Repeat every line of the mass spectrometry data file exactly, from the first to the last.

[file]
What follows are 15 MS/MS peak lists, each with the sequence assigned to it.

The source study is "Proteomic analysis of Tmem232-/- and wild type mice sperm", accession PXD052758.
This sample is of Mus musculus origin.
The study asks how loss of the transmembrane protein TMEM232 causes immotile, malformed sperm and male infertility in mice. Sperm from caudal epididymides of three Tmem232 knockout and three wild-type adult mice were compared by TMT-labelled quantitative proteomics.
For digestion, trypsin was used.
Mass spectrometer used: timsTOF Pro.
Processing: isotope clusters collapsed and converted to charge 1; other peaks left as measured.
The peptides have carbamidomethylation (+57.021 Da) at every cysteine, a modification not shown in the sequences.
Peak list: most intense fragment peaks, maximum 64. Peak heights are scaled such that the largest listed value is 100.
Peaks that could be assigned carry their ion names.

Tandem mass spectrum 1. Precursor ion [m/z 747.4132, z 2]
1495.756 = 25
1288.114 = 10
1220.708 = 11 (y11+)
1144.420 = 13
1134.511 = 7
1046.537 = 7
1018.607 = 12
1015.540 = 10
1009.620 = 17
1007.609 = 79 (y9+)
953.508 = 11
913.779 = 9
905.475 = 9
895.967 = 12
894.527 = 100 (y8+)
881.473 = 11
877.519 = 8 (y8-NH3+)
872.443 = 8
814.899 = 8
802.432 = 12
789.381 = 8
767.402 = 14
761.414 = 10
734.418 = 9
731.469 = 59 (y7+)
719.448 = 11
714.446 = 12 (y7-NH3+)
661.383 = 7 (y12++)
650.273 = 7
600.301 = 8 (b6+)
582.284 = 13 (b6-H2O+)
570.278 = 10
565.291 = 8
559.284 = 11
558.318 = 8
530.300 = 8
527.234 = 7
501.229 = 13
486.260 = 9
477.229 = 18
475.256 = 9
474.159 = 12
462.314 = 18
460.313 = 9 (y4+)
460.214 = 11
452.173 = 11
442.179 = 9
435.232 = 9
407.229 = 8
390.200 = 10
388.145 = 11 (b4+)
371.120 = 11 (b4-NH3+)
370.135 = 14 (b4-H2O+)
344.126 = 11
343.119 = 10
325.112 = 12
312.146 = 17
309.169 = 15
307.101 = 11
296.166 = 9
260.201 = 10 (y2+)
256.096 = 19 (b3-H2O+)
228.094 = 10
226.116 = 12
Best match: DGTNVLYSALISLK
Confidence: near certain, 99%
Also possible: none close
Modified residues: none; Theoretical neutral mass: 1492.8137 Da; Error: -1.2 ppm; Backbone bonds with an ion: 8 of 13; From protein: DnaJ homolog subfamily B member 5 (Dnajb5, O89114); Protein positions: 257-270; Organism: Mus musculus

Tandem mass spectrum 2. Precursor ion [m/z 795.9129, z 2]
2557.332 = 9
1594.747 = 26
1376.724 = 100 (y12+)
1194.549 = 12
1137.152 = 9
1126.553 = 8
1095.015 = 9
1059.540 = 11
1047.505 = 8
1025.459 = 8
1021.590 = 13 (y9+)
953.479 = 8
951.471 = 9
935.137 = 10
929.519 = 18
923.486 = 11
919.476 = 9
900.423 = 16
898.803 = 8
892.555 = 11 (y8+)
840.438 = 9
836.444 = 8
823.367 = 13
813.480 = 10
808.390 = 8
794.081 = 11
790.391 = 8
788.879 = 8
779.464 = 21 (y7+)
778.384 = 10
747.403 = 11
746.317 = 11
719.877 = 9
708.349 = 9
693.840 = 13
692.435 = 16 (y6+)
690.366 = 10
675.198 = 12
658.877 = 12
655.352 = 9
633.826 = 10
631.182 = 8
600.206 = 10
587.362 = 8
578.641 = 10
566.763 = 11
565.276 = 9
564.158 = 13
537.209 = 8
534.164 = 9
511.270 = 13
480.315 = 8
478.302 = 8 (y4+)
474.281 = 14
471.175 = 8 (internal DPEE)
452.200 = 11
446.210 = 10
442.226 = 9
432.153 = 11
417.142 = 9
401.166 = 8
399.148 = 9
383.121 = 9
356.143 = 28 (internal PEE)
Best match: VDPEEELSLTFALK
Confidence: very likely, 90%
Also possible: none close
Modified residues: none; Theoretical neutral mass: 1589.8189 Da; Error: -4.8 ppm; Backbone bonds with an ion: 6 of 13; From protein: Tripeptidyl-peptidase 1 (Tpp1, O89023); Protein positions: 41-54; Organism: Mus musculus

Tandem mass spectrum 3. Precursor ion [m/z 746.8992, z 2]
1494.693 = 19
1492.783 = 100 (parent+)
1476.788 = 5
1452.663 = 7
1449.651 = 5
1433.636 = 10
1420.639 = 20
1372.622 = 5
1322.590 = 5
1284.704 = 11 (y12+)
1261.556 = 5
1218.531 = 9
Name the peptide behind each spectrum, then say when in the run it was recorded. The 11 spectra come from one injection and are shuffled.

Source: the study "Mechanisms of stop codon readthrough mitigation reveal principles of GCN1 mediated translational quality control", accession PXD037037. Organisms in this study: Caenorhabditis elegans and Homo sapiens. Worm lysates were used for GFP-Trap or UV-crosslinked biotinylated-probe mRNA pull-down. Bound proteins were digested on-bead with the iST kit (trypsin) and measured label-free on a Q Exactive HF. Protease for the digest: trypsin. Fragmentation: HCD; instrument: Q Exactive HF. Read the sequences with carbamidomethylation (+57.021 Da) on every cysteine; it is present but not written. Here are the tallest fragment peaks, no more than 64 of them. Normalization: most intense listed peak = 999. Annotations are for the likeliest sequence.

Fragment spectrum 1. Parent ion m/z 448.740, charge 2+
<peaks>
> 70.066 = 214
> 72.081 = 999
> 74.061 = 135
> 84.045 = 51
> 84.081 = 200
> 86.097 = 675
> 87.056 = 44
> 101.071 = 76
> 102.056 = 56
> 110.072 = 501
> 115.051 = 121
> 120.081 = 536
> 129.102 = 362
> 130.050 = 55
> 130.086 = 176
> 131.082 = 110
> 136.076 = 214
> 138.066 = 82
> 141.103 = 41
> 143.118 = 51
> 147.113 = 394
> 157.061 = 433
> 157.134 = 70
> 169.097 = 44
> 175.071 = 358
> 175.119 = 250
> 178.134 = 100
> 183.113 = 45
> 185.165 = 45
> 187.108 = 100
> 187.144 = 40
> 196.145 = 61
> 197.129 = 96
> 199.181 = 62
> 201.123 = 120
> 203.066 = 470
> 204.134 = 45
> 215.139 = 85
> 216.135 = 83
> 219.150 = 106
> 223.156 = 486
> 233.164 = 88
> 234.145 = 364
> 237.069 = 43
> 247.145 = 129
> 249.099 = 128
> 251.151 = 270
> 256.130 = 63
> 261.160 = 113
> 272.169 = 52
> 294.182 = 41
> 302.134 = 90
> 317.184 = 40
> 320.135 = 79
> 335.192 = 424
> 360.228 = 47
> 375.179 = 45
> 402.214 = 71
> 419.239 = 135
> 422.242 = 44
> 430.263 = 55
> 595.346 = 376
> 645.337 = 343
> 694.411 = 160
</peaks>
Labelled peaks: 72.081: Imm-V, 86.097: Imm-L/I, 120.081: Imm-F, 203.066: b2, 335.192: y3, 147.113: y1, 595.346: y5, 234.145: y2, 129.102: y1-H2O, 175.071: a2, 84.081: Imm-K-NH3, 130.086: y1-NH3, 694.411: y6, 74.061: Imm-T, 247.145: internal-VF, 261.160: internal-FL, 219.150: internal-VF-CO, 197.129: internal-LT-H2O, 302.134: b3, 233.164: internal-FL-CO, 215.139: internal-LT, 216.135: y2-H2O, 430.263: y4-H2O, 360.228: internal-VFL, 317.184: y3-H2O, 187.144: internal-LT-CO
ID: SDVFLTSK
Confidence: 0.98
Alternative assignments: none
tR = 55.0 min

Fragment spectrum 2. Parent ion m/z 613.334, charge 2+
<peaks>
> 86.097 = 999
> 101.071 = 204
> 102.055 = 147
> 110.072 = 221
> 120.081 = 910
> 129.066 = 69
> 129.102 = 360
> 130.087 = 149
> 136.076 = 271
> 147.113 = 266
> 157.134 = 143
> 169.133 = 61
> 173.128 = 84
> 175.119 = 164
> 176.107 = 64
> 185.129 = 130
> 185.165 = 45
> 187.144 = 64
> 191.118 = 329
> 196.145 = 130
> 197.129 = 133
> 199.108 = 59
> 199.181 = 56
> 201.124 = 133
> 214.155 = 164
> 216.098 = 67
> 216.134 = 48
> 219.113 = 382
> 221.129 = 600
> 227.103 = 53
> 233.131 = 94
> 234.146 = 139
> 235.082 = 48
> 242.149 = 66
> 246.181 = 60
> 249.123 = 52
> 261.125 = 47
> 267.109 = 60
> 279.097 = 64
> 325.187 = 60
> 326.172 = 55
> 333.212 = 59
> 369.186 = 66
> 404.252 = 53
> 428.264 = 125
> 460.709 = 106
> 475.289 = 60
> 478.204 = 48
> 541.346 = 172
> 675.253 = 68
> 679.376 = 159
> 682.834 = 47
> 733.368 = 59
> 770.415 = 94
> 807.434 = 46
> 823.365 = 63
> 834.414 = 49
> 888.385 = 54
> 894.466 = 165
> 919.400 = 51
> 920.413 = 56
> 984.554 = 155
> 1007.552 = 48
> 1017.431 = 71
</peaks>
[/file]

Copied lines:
What follows are 15 MS/MS peak lists, each with the sequence assigned to it.

The source study is "Proteomic analysis of Tmem232-/- and wild type mice sperm", accession PXD052758.
This sample is of Mus musculus origin.
The study asks how loss of the transmembrane protein TMEM232 causes immotile, malformed sperm and male infertility in mice. Sperm from caudal epididymides of three Tmem232 knockout and three wild-type adult mice were compared by TMT-labelled quantitative proteomics.
For digestion, trypsin was used.
Mass spectrometer used: timsTOF Pro.
Processing: isotope clusters collapsed and converted to charge 1; other peaks left as measured.
The peptides have carbamidomethylation (+57.021 Da) at every cysteine, a modification not shown in the sequences.
Peak list: most intense fragment peaks, maximum 64. Peak heights are scaled such that the largest listed value is 100.
Peaks that could be assigned carry their ion names.

Tandem mass spectrum 1. Precursor ion [m/z 747.4132, z 2]
1495.756 = 25
1288.114 = 10
1220.708 = 11 (y11+)
1144.420 = 13
1134.511 = 7
1046.537 = 7
1018.607 = 12
1015.540 = 10
1009.620 = 17
1007.609 = 79 (y9+)
953.508 = 11
913.779 = 9
905.475 = 9
895.967 = 12
894.527 = 100 (y8+)
881.473 = 11
877.519 = 8 (y8-NH3+)
872.443 = 8
814.899 = 8
802.432 = 12
789.381 = 8
767.402 = 14
761.414 = 10
734.418 = 9
731.469 = 59 (y7+)
719.448 = 11
714.446 = 12 (y7-NH3+)
661.383 = 7 (y12++)
650.273 = 7
600.301 = 8 (b6+)
582.284 = 13 (b6-H2O+)
570.278 = 10
565.291 = 8
559.284 = 11
558.318 = 8
530.300 = 8
527.234 = 7
501.229 = 13
486.260 = 9
477.229 = 18
475.256 = 9
474.159 = 12
462.314 = 18
460.313 = 9 (y4+)
460.214 = 11
452.173 = 11
442.179 = 9
435.232 = 9
407.229 = 8
390.200 = 10
388.145 = 11 (b4+)
371.120 = 11 (b4-NH3+)
370.135 = 14 (b4-H2O+)
344.126 = 11
343.119 = 10
325.112 = 12
312.146 = 17
309.169 = 15
307.101 = 11
296.166 = 9
260.201 = 10 (y2+)
256.096 = 19 (b3-H2O+)
228.094 = 10
226.116 = 12
Best match: DGTNVLYSALISLK
Confidence: near certain, 99%
Also possible: none close
Modified residues: none; Theoretical neutral mass: 1492.8137 Da; Error: -1.2 ppm; Backbone bonds with an ion: 8 of 13; From protein: DnaJ homolog subfamily B member 5 (Dnajb5, O89114); Protein positions: 257-270; Organism: Mus musculus

Tandem mass spectrum 2. Precursor ion [m/z 795.9129, z 2]
2557.332 = 9
1594.747 = 26
1376.724 = 100 (y12+)
1194.549 = 12
1137.152 = 9
1126.553 = 8
1095.015 = 9
1059.540 = 11
1047.505 = 8
1025.459 = 8
1021.590 = 13 (y9+)
953.479 = 8
951.471 = 9
935.137 = 10
929.519 = 18
923.486 = 11
919.476 = 9
900.423 = 16
898.803 = 8
892.555 = 11 (y8+)
840.438 = 9
836.444 = 8
823.367 = 13
813.480 = 10
808.390 = 8
794.081 = 11
790.391 = 8
788.879 = 8
779.464 = 21 (y7+)
778.384 = 10
747.403 = 11
746.317 = 11
719.877 = 9
708.349 = 9
693.840 = 13
692.435 = 16 (y6+)
690.366 = 10
675.198 = 12
658.877 = 12
655.352 = 9
633.826 = 10
631.182 = 8
600.206 = 10
587.362 = 8
578.641 = 10
566.763 = 11
565.276 = 9
564.158 = 13
537.209 = 8
534.164 = 9
511.270 = 13
480.315 = 8
478.302 = 8 (y4+)
474.281 = 14
471.175 = 8 (internal DPEE)
452.200 = 11
446.210 = 10
442.226 = 9
432.153 = 11
417.142 = 9
401.166 = 8
399.148 = 9
383.121 = 9
356.143 = 28 (internal PEE)
Best match: VDPEEELSLTFALK
Confidence: very likely, 90%
Also possible: none close
Modified residues: none; Theoretical neutral mass: 1589.8189 Da; Error: -4.8 ppm; Backbone bonds with an ion: 6 of 13; From protein: Tripeptidyl-peptidase 1 (Tpp1, O89023); Protein positions: 41-54; Organism: Mus musculus

Tandem mass spectrum 3. Precursor ion [m/z 746.8992, z 2]
1494.693 = 19
1492.783 = 100 (parent+)
1476.788 = 5
1452.663 = 7
1449.651 = 5
1433.636 = 10
1420.639 = 20
1372.622 = 5
1322.590 = 5
1284.704 = 11 (y12+)
1261.556 = 5
1218.531 = 9
Name the peptide behind each spectrum, then say when in the run it was recorded. The 11 spectra come from one injection and are shuffled.

Source: the study "Mechanisms of stop codon readthrough mitigation reveal principles of GCN1 mediated translational quality control", accession PXD037037. Organisms in this study: Caenorhabditis elegans and Homo sapiens. Worm lysates were used for GFP-Trap or UV-crosslinked biotinylated-probe mRNA pull-down. Bound proteins were digested on-bead with the iST kit (trypsin) and measured label-free on a Q Exactive HF. Protease for the digest: trypsin. Fragmentation: HCD; instrument: Q Exactive HF. Read the sequences with carbamidomethylation (+57.021 Da) on every cysteine; it is present but not written. Here are the tallest fragment peaks, no more than 64 of them. Normalization: most intense listed peak = 999. Annotations are for the likeliest sequence.

Fragment spectrum 1. Parent ion m/z 448.740, charge 2+
<peaks>
> 70.066 = 214
> 72.081 = 999
> 74.061 = 135
> 84.045 = 51
> 84.081 = 200
> 86.097 = 675
> 87.056 = 44
> 101.071 = 76
> 102.056 = 56
> 110.072 = 501
> 115.051 = 121
> 120.081 = 536
> 129.102 = 362
> 130.050 = 55
> 130.086 = 176
> 131.082 = 110
> 136.076 = 214
> 138.066 = 82
> 141.103 = 41
> 143.118 = 51
> 147.113 = 394
> 157.061 = 433
> 157.134 = 70
> 169.097 = 44
> 175.071 = 358
> 175.119 = 250
> 178.134 = 100
> 183.113 = 45
> 185.165 = 45
> 187.108 = 100
> 187.144 = 40
> 196.145 = 61
> 197.129 = 96
> 199.181 = 62
> 201.123 = 120
> 203.066 = 470
> 204.134 = 45
> 215.139 = 85
> 216.135 = 83
> 219.150 = 106
> 223.156 = 486
> 233.164 = 88
> 234.145 = 364
> 237.069 = 43
> 247.145 = 129
> 249.099 = 128
> 251.151 = 270
> 256.130 = 63
> 261.160 = 113
> 272.169 = 52
> 294.182 = 41
> 302.134 = 90
> 317.184 = 40
> 320.135 = 79
> 335.192 = 424
> 360.228 = 47
> 375.179 = 45
> 402.214 = 71
> 419.239 = 135
> 422.242 = 44
> 430.263 = 55
> 595.346 = 376
> 645.337 = 343
> 694.411 = 160
</peaks>
Labelled peaks: 72.081: Imm-V, 86.097: Imm-L/I, 120.081: Imm-F, 203.066: b2, 335.192: y3, 147.113: y1, 595.346: y5, 234.145: y2, 129.102: y1-H2O, 175.071: a2, 84.081: Imm-K-NH3, 130.086: y1-NH3, 694.411: y6, 74.061: Imm-T, 247.145: internal-VF, 261.160: internal-FL, 219.150: internal-VF-CO, 197.129: internal-LT-H2O, 302.134: b3, 233.164: internal-FL-CO, 215.139: internal-LT, 216.135: y2-H2O, 430.263: y4-H2O, 360.228: internal-VFL, 317.184: y3-H2O, 187.144: internal-LT-CO
ID: SDVFLTSK
Confidence: 0.98
Alternative assignments: none
tR = 55.0 min

Fragment spectrum 2. Parent ion m/z 613.334, charge 2+
<peaks>
> 86.097 = 999
> 101.071 = 204
> 102.055 = 147
> 110.072 = 221
> 120.081 = 910
> 129.066 = 69
> 129.102 = 360
> 130.087 = 149
> 136.076 = 271
> 147.113 = 266
> 157.134 = 143
> 169.133 = 61
> 173.128 = 84
> 175.119 = 164
> 176.107 = 64
> 185.129 = 130
> 185.165 = 45
> 187.144 = 64
> 191.118 = 329
> 196.145 = 130
> 197.129 = 133
> 199.108 = 59
> 199.181 = 56
> 201.124 = 133
> 214.155 = 164
> 216.098 = 67
> 216.134 = 48
> 219.113 = 382
> 221.129 = 600
> 227.103 = 53
> 233.131 = 94
> 234.146 = 139
> 235.082 = 48
> 242.149 = 66
> 246.181 = 60
> 249.123 = 52
> 261.125 = 47
> 267.109 = 60
> 279.097 = 64
> 325.187 = 60
> 326.172 = 55
> 333.212 = 59
> 369.186 = 66
> 404.252 = 53
> 428.264 = 125
> 460.709 = 106
> 475.289 = 60
> 478.204 = 48
> 541.346 = 172
> 675.253 = 68
> 679.376 = 159
> 682.834 = 47
> 733.368 = 59
> 770.415 = 94
> 807.434 = 46
> 823.365 = 63
> 834.414 = 49
> 888.385 = 54
> 894.466 = 165
> 919.400 = 51
> 920.413 = 56
> 984.554 = 155
> 1007.552 = 48
> 1017.431 = 71
</peaks>